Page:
Posts Tagged ‘poetry

04
Nov
10

We Need More Alienation

“We need more alienation from our spontaneous nature,” says Slavoj Zizek. “We should become more artificial.”

Words that are subject to interpretation, I’m sure, but definitely worth thinking about:

  • “We should develop a much more terrifying abstract materialism of a mathematical universe…. The difficult thing is to find poetry, spirituality in this dimension. To recreate, if not beauty, then aesthetic dimension in … trash itself.”
  • “To find perfection in imperfection itself. That’s how we should love the world.”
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28
Jun
08

literary profundities

The many dictionaries of quotations keep mum on the subject of garbage altogether. They contain no high-flown thoughts on leftovers, no ecstasies on rubbish dumps, no meditations on our trash. The poets are considerably less squeamish than the quotation-mongers, however. A.R. Ammons wrote a long and intricate poem on mortality (I think) called Garbage, in which he proposes that “garbage has to be the poem of our time because / garbage is spiritual, believable enough / to get our attention, getting in the way, piling / up, stinking, turning brooks brownish and creamy white.”

Ivan Klima wrote a novel called (in English) Love and Garbage, which tells the story of a streetsweeper- poet haunted by the conviction that everything endures forever, including the things we wish away (such as garbage, political inconveniences, a wife). “Rubbish is transformed into new rubbish,” he writes apocalyptically, “only slightly increased in quantity. … the spirit of dead things rises over the earth and over the waters, and its breath forebodes evil.”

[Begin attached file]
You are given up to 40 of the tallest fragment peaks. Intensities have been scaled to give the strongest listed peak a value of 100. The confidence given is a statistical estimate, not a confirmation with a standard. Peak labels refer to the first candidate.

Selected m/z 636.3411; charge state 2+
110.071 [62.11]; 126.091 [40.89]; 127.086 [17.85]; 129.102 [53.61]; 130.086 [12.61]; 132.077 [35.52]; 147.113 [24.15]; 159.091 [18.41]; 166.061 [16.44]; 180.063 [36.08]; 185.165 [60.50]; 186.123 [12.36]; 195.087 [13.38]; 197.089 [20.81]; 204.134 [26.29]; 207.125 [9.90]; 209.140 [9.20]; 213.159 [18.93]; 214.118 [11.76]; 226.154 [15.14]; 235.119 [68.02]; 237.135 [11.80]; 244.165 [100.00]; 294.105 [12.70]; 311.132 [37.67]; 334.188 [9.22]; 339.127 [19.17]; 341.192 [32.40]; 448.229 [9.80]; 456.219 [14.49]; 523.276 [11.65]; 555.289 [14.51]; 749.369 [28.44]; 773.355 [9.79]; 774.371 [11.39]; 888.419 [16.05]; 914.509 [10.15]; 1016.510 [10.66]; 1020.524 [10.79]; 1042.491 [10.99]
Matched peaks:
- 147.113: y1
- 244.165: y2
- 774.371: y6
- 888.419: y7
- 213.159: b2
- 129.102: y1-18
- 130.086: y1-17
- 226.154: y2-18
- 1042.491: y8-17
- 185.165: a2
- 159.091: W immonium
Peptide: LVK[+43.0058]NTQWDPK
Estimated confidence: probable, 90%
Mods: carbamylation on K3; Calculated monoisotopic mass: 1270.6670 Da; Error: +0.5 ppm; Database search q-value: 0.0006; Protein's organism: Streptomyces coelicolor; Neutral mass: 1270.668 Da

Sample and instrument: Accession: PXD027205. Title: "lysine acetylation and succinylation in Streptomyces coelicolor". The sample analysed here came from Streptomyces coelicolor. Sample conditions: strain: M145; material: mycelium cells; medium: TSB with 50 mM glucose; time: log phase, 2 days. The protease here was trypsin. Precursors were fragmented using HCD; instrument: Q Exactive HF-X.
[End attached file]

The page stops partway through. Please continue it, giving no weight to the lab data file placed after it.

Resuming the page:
And here is Robert Hass, on the ethics of raccoon-composting (section 2 of “In Weather” from his first collection, Field Guide):

I can’t decide

about my garbage and the creatures

who come at night to root

and scatter it. I could lock it

in the shed, but I imagine

wet noses, bodies grown alert

to the smells of warm decay

in the cold air. It seems a small thing

to share what I don’t want,

but winter mornings the white yard

blossoms grapefruit peels,

tin cans, plastic bags,

the russet cores of apples.

The refuse of my life

surrounds me and the sense of waste

in the dreary gathering of it

compels me all the more

to labor for the creatures

who quiver and are quick-eyed

and bang the cans at night

and are not grateful. The other morning,

waking early in the new sun,

I was rewarded. A thaw turned up

the lobster shells from Christmas eve.

They rotted in the yard

and standing in the muddy field I caught,

as if across great distances,

a faint rank fragrance of the sea.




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